Heather Mason www.2summers.net


09 Nov 2016

I drove on a gravel road, car rattling as its tires pushed over the corrugated surface. I was headed toward a tiny Limpopo town called Mukondeni, where I would explore the Ribola Art Route, and I was making good time.

“Turn right,” the GPS voice commanded. The new road was narrower and softer, dirt tire ruts bordered by brown grass. I drove a couple of kilometers, passing farms bordered by barbed-wire fences and bemused pedestrians. The tire ruts grew fainter. The rocks in the road grew larger; thorn bushes closed in on both sides. Soon, there was no road at all. My GPS had sent me down a cattle track.

I took a deep breath and turned the car around, wincing as thorns scraped metal.

Rule #1 when traveling in rural South Africa: Leave the GPS off and follow directions from an actual human.

After careful backtracking, a few phone calls, and a thorn puncture in each of my front tires, I made it to Mukondeni where Gift, my Ribola Art Route guide, waited beside the road.

The Ribola Art Route was developed by Open Africa, a social enterprise that encourages tourism in rural areas of southern Africa. Named for a mountain in northern Limpopo called Ribola, the art route consists of a network of Tsonga and Venda artists in the area. Visitors get to meet these artists, watch them work, and learn how to create their own art if they want to.

Making Cloth at Twananani Textiles

Gift hopped into my car and we drove to our first destination, Twananani Textiles in Mbokota Village. The women at Twananani have been working together since the 1980s, creating batik-style cloth with Tsonga designs and symbols.

I spent the morning at Twananani creating my own cloth with help from Amu and Gift. First I chose my pattern, an array of flying pigs, and traced it with colored pencil onto a piece of white cloth. After tracing the pattern, we took the cloth outside and painted over the pencil lines with wax. Then I chose paint colors and we painted around the wax lines.

Gift and I arranged to return to Twananani later to pick up the cloth after it was rinsed and dried. We set off for our next destination — Patrick Manyike’s woodcarving studio.

A Mystical Approach to Woodworking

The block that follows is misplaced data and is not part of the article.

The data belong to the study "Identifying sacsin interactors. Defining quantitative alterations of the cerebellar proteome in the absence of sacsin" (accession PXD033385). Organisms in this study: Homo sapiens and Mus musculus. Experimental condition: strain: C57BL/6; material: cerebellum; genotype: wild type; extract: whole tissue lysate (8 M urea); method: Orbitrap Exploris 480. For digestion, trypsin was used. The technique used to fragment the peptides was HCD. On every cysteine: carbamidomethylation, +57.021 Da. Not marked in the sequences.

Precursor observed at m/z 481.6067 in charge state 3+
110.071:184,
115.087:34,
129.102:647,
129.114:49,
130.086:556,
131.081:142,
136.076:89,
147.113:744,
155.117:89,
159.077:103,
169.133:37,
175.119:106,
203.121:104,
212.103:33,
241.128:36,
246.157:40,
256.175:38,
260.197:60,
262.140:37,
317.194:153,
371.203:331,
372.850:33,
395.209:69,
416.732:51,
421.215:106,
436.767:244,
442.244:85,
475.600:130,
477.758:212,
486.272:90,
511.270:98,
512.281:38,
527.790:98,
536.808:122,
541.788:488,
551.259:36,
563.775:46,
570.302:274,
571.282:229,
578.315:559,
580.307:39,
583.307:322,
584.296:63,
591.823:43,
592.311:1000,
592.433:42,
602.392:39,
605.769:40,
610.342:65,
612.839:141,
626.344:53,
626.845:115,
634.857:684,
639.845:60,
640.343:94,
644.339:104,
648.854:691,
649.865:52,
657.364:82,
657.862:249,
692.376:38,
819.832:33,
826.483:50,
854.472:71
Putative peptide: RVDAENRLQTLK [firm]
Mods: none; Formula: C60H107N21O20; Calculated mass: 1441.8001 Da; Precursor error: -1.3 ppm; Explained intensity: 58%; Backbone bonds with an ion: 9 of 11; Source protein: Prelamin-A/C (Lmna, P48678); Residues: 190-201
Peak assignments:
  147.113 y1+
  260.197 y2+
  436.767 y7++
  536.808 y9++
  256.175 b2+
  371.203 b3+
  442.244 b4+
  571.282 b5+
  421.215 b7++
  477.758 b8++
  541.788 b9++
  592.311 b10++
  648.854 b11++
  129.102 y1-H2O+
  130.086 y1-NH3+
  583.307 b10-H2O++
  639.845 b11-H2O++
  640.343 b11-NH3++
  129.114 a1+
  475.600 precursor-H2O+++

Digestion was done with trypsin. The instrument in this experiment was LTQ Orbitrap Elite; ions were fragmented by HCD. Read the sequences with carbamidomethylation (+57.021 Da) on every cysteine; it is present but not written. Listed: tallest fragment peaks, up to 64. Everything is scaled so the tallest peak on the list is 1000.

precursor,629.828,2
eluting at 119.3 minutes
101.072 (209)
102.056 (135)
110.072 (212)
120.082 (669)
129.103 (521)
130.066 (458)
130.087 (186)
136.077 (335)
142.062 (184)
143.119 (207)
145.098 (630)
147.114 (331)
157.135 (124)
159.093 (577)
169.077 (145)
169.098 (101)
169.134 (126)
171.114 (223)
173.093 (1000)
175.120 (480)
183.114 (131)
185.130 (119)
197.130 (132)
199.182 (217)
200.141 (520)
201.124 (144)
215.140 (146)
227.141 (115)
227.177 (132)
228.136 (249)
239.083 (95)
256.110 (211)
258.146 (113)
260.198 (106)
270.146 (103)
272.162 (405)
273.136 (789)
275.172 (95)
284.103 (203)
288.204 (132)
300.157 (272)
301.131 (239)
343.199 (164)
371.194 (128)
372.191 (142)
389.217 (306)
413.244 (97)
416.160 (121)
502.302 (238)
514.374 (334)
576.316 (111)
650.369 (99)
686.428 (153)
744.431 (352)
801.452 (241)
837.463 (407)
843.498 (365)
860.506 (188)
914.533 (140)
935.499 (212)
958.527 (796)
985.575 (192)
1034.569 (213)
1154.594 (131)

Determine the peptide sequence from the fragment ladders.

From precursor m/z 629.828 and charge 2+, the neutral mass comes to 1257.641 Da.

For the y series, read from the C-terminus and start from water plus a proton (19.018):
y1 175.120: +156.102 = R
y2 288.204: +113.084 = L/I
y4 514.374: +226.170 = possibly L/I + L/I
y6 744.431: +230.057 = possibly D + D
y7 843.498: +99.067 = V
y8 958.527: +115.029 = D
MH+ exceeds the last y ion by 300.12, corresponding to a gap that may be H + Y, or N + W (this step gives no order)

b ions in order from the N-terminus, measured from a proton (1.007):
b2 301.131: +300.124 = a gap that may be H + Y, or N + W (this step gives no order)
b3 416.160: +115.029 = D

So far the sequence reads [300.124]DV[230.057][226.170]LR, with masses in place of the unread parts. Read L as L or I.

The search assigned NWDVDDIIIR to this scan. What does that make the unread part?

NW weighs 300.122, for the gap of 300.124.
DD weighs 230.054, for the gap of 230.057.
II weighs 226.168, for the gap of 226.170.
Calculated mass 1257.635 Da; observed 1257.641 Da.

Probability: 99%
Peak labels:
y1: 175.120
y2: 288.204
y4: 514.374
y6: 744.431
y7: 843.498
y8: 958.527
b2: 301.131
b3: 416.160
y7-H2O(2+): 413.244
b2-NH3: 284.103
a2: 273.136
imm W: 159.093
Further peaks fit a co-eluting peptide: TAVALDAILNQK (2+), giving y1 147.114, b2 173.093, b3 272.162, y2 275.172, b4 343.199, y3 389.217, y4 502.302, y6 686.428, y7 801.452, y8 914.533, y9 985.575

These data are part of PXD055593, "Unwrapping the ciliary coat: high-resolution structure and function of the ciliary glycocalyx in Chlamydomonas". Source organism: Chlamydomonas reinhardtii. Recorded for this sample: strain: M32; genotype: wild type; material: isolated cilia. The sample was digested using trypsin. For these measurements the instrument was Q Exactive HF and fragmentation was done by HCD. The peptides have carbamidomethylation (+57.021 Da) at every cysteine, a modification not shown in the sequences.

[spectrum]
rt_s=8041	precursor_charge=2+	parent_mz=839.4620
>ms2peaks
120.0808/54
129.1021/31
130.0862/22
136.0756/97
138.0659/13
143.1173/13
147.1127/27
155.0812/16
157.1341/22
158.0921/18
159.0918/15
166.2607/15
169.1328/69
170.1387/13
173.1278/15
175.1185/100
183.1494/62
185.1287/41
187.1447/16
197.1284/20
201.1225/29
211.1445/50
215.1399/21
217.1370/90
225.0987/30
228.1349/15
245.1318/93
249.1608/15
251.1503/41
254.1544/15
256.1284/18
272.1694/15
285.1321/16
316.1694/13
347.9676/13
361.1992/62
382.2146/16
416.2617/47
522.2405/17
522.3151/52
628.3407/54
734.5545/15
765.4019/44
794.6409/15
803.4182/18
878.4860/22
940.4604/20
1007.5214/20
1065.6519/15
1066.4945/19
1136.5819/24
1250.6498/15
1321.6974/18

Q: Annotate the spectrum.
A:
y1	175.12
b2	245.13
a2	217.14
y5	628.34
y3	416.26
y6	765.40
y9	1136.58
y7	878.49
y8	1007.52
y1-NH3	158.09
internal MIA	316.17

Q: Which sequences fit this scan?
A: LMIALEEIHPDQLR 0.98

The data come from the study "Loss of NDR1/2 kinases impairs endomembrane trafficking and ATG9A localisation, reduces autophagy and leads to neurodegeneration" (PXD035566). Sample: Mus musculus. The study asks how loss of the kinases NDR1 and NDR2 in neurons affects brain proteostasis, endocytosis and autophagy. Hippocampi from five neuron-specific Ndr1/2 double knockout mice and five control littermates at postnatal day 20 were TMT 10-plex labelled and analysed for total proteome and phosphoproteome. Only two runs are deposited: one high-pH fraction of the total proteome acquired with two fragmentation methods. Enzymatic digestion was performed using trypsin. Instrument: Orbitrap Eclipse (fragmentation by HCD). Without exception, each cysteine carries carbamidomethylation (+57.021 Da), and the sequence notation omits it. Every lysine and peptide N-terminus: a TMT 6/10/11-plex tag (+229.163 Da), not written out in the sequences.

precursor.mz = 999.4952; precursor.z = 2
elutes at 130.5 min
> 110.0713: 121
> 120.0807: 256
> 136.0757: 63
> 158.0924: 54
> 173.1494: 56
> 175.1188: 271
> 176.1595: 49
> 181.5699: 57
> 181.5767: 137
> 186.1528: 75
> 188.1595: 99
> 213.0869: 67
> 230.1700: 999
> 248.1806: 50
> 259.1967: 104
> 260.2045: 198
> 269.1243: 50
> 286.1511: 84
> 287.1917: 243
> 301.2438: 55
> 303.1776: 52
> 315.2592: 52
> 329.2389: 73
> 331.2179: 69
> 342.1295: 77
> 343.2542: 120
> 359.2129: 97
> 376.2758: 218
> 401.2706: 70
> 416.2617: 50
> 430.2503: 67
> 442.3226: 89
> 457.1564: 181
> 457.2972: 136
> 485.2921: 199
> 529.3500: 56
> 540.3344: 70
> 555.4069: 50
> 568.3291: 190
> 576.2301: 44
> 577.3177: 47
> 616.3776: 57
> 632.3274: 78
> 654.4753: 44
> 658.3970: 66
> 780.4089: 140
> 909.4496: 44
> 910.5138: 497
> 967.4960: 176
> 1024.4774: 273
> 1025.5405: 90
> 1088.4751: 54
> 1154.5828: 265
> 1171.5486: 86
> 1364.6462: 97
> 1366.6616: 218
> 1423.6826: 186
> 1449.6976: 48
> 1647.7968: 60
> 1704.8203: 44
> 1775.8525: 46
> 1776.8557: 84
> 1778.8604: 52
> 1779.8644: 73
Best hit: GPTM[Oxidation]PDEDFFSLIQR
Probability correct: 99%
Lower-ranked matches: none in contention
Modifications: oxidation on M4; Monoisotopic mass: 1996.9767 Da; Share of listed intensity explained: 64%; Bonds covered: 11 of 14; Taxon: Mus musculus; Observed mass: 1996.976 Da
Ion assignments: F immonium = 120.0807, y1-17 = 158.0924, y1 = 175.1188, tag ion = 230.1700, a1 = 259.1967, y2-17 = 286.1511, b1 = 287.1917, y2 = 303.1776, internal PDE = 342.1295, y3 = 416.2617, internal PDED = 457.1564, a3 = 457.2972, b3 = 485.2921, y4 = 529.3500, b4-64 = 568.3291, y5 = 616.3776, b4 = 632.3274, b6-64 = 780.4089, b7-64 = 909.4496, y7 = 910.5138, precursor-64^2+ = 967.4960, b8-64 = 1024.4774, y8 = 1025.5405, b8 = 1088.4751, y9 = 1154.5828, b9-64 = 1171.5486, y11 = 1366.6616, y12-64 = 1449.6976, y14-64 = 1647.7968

As Gift directed me down a bumpy road, the hot midday sunlight shimmered through my dusty windshield. “We’re here,” Gift said, pointing down a small hill. I squinted and barely made out a mud hut, a large tree, and a man sitting in the shade.

Our visit with Patrick Manyike was like a waking dream. The tree was hung with heavy wooden ornaments, shifting slowly in the breeze. Patrick showed us inside his studio, which doubles as a one-room house, and my jaw fell open when I saw the sculptures.

Patrick explained how he forages in the forest, sometimes miles from home, searching for pieces of wood that call to him. He chips away at the wood, using handmade tools, until the image in his mind emerges.

Patrick once left Limpopo and moved to Joburg, where he found a job cleaning floors at a casino/entertainment complex called Carnival City. No matter how thoroughly he cleaned those floors, they were dirty the next day.

“I cleaned the same floor, every day, over and over,” Patrick said. “It didn’t feel good. I decided to come home again. Now I clean wood instead of floors.”

Patrick’s eccentricity enchanted me. I bought a sculpture — a small wooden head with a jutting chin. Patrick was so pleased that he gave me a small bird crafted from a leadwood branch.

The Pottery Women of Mukondeni

After a lunch, Gift and I traveled down another dirt road to Mukondeni Village Pottery. Gift introduced me to Flora Randela and Esther Nesengani, who have been making pottery for more than 35 years. The women led us inside, where Esther lowered herself to the floor and spun a pot in less than 10 minutes.

After this demonstration, which blew my mind, we went outside and I bought a few small pots. I wish I could have bought some larger ones but my car was too full.

Music in the Late Afternoon Sun

Our final stop was a visit to woodcarver and musician Lucky Ntimani. Lucky hosts an after-school program for about 60 children, in which he teaches the kids about art, music, and dance. I watched as Lucky and his students played traditional instruments, one of which was a drum made with a wooden table and a tin plate. Lucky toured me though his small woodcarving studio, which was filled with afternoon light.

I didn’t have enough time with Lucky and his students. But the sun was sinking fast and I still had to pick up my finished cloth at Twananani. They were waiting for me, and the cloth was beautiful.

The Ribola Art Route was one of the most engaging and meaningful travel experiences I’ve had in a long time. I can’t wait to explore more Open Africa routes like this.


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